In the present case, Jeremy testified during the motion in limine that he had a confrontation with the victim in January 1998, wherein the victim attempted to stab him, but Jeremy was able to grab the knife and only sustained an injury to his hand.   Jeremy specifically denied the 1998 incident had any relevance to the present case.   Further, there was no showing made that defendant was aware of the victim's criminal record or the prior specific incident from 1998 of alleged victim aggression sought to be introduced.   Merely establishing that defendant was the stepfather of Jeremy does not equate to defendant having knowledge of all of Jeremy's activities.   Accordingly, the trial judge did not err in excluding evidence of the victim's criminal record and specific acts of violence against a third person, offered for the purpose of explaining defendant's state of mind.

 This assignment of error is without merit.


 In his third assignment of error, defendant argues that his sentence is excessive under the circumstances of this case.   The penalty provision for manslaughter provides for a term of imprisonment at hard labor for not more than forty years.  La. R.S. 14:31(B).  The trial court sentenced defendant to a term of twenty-five years at hard labor.

 The Code of Criminal Procedure sets forth items that must be considered by the trial court before imposing sentence.  La.C.Cr.P. art. 894.1.   The trial court need not recite the entire checklist of Article 894.1, but the record must reflect that it adequately considered the guidelines.  State v. Herrin, 562 So.2d 1, 11 (La.App. 1st Cir.), writ denied, 565 So.2d 942 (La.1990).   In light of the criteria expressed by Article 894.1, a review for individual excessiveness should consider the circumstances of the crime and the trial court's stated reasons and factual basis for its sentencing decision.  State v. Lewis, 489 So.2d 1055, 1061 (La.App. 1st Cir.), writ denied, 493 So.2d 1218 (La.1986).

 The trial court has wide discretion, although not unbridled, in the imposition of a sentence within statutory limits.   See State v. Sepulvado, 367 So.2d 762, 767 (La.1979).  Article I, section 20, of the Louisiana Constitution prohibits the imposition of excessive punishment.   A sentence will be determined to be excessive if it is grossly disproportionate to the crime, or is nothing more than the needless imposition of pain and suffering.   The determination turns upon the punishment and the crime in light of the harm to society and whether or not the penalty is so disproportionate that it shocks our sense of justice.  State v. Waguespack, 589 So.2d 1079, 1086 (La.App. 1st Cir.1991), writ denied, 596 So.2d 209 (La.1992).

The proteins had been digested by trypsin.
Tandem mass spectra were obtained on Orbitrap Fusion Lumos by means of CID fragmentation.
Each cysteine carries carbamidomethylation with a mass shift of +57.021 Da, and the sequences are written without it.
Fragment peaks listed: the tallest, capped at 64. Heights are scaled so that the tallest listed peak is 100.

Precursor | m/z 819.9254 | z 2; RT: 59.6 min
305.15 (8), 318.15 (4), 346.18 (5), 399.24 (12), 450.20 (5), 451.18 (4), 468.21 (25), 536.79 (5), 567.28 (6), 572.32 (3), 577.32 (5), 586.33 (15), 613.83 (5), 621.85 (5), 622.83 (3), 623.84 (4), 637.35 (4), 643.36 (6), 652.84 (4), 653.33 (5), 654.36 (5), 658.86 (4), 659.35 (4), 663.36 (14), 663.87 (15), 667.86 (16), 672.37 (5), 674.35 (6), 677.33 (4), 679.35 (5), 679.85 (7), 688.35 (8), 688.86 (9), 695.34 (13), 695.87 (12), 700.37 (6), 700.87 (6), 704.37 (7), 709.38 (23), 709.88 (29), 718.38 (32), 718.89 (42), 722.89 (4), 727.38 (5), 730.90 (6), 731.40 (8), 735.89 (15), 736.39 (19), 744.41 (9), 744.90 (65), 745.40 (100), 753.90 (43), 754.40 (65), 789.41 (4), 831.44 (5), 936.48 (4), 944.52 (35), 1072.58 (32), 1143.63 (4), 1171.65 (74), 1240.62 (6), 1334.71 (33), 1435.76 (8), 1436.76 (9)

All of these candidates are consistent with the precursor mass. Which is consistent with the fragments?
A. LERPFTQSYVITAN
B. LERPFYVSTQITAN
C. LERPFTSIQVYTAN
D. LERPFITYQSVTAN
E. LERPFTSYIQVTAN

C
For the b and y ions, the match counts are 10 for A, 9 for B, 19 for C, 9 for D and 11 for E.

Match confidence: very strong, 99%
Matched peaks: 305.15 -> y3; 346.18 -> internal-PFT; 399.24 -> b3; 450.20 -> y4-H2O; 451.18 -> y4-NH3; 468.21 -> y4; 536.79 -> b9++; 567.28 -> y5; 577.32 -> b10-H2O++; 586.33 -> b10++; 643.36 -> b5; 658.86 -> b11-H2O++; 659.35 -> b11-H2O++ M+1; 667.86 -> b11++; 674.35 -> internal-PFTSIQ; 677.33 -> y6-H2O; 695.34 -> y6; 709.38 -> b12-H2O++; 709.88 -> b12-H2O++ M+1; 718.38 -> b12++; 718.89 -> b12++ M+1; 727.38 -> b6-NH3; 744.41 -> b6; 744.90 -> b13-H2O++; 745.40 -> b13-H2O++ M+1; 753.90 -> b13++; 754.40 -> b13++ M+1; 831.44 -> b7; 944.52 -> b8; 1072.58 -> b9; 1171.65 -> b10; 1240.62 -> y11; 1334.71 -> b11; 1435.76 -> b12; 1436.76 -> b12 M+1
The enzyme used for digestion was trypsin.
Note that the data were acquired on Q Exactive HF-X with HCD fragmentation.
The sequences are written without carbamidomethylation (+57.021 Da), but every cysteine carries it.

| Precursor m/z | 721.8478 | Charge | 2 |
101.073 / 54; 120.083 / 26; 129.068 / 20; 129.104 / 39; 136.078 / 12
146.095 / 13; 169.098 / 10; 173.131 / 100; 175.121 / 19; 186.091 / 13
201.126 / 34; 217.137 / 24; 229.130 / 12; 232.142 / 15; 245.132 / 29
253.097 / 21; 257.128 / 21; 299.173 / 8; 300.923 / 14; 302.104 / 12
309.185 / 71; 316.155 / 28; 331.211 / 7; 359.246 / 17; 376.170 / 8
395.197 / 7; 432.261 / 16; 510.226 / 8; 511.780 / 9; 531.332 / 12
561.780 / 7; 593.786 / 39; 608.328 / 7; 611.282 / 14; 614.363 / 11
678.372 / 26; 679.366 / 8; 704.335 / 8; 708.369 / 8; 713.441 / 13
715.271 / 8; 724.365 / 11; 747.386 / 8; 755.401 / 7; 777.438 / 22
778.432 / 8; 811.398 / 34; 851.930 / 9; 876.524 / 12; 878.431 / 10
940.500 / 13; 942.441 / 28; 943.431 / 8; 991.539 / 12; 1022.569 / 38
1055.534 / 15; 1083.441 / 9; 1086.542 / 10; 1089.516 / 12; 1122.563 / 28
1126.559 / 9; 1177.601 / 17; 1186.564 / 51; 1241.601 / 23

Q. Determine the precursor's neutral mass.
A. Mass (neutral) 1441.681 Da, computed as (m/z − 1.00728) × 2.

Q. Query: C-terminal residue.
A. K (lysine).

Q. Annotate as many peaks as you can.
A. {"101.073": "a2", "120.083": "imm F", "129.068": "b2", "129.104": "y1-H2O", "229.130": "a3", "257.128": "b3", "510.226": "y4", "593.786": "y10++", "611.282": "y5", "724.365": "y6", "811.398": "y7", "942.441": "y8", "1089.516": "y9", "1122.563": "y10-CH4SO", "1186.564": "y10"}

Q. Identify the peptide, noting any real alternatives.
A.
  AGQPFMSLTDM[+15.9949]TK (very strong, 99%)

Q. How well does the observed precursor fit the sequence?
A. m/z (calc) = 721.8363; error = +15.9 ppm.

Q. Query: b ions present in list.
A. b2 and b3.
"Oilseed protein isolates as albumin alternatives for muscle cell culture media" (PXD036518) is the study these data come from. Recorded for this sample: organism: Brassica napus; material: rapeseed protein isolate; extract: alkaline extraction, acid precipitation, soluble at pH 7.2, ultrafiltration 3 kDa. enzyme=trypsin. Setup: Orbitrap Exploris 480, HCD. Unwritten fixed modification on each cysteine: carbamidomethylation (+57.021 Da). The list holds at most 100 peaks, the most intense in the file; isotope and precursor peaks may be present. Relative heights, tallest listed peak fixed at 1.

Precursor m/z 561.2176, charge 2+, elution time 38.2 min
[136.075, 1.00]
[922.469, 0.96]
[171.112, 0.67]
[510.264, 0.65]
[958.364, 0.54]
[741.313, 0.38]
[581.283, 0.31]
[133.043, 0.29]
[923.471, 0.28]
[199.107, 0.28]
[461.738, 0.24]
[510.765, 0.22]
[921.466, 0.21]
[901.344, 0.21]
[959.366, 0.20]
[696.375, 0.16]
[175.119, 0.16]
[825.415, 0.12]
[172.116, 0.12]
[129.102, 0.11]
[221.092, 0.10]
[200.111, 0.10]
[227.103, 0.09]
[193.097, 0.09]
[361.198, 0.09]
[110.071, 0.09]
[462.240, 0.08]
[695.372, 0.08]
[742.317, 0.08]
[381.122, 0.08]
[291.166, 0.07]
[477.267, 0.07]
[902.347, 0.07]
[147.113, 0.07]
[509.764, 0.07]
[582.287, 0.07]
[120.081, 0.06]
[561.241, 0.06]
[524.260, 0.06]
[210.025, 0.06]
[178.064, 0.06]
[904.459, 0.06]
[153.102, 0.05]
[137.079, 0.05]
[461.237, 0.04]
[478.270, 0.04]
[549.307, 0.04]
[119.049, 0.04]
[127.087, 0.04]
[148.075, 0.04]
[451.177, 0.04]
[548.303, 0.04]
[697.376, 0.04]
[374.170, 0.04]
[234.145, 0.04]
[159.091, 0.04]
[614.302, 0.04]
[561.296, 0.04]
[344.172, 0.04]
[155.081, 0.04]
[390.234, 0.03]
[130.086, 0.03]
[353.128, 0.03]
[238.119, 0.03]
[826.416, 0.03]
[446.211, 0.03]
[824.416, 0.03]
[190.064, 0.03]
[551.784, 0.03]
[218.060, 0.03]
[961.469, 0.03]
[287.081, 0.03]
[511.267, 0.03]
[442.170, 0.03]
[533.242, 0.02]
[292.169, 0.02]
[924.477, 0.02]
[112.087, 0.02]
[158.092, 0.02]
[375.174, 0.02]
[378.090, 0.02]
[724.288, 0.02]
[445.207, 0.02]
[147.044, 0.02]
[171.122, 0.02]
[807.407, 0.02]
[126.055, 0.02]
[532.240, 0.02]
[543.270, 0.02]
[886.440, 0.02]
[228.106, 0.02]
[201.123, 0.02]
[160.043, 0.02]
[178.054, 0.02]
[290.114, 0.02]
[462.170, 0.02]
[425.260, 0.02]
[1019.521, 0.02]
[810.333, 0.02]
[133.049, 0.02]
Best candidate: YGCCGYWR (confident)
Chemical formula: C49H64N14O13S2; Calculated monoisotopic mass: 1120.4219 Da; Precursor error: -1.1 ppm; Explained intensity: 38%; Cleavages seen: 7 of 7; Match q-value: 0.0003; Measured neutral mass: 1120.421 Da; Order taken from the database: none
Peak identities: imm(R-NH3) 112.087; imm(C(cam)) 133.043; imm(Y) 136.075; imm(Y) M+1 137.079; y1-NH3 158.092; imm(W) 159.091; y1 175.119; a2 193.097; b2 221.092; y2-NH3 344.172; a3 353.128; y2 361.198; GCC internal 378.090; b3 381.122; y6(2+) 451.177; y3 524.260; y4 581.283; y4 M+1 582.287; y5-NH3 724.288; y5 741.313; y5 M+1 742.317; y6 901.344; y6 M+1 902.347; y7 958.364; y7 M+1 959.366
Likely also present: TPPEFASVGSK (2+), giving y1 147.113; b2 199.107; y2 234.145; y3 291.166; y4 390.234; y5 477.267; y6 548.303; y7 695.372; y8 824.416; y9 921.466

A sentence may be excessive either by reason of its length or because the circumstances warrant a less onerous sentencing alternative.  Id. A sentence imposed within the statutory limits will not be set aside as excessive in the absence of a manifest abuse of discretion.   State v. Latiolais, 563 So.2d 469, 473 (La.App. 1st Cir.1990).

At the sentencing hearing, the trial court stated that it had reviewed the presentence investigation report (PSI) and the sentencing guidelines set forth in the Code of Criminal Procedure.   Although the defendant had no prior felony convictions, the trial court noted he had six juvenile dispositions, twenty-three arrests, and five misdemeanor convictions.   The trial court also indicated that it considered the victim impact statements.

As noted above, the maximum sentence that the defendant could have received was forty years at hard labor.  La. R.S. 14:31(B).  Although defendant argues he was acting as a concerned father against an aggressive victim, the jury rejected the theory of justification.   The record indicates defendant created a risk of death or great bodily harm to everyone in the house when he fired a warning shot into a wall and by shooting the victim twice as he was fighting with the defendant's stepson.   Moreover, the defendant shot the victim in the presence of the victim's three-year-old son.   After considering the circumstances of the present offense, we find no abuse of discretion by the trial court in sentencing defendant to twenty-five years at hard labor.

This assignment of error is without merit.


Therefore, for the foregoing reasons, the conviction and sentence are affirmed.



1.   Ms. Black had filed a petition for divorce seeking dissolution of her marriage to the defendant prior to starting a relationship with the victim.